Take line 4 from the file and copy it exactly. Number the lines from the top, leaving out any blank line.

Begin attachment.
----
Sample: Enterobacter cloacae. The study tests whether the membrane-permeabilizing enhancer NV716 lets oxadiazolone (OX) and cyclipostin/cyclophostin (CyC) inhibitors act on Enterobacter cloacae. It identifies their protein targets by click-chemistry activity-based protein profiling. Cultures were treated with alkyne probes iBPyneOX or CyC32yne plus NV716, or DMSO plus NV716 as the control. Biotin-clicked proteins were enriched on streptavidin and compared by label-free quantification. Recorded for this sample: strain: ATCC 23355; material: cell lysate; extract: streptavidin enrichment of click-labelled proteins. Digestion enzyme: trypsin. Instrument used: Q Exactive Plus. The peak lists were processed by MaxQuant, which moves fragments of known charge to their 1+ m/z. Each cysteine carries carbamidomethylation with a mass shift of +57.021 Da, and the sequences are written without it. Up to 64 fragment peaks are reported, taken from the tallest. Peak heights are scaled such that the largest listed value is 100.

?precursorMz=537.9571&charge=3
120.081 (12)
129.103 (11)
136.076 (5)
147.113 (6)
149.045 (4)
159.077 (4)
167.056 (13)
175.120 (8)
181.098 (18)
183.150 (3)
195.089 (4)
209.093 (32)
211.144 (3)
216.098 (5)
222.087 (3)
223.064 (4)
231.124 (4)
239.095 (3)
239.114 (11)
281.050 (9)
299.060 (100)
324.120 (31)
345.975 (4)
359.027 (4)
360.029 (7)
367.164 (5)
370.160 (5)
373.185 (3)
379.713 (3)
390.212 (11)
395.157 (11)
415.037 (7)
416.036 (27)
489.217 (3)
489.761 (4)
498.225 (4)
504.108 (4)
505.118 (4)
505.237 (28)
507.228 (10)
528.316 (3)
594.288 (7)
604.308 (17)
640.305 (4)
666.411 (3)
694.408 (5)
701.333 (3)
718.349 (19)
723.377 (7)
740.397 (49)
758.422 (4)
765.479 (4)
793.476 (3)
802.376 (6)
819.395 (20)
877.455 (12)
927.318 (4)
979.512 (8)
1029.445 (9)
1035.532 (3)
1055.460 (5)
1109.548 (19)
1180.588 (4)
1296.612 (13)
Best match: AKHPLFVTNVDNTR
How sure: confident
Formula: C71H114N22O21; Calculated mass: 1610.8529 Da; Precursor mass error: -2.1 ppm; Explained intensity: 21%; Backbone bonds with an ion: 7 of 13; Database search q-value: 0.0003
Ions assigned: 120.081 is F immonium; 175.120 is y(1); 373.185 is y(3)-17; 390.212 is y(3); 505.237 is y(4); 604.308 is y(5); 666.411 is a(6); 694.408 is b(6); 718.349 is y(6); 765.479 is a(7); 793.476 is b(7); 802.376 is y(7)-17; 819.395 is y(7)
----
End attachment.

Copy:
129.103 (11)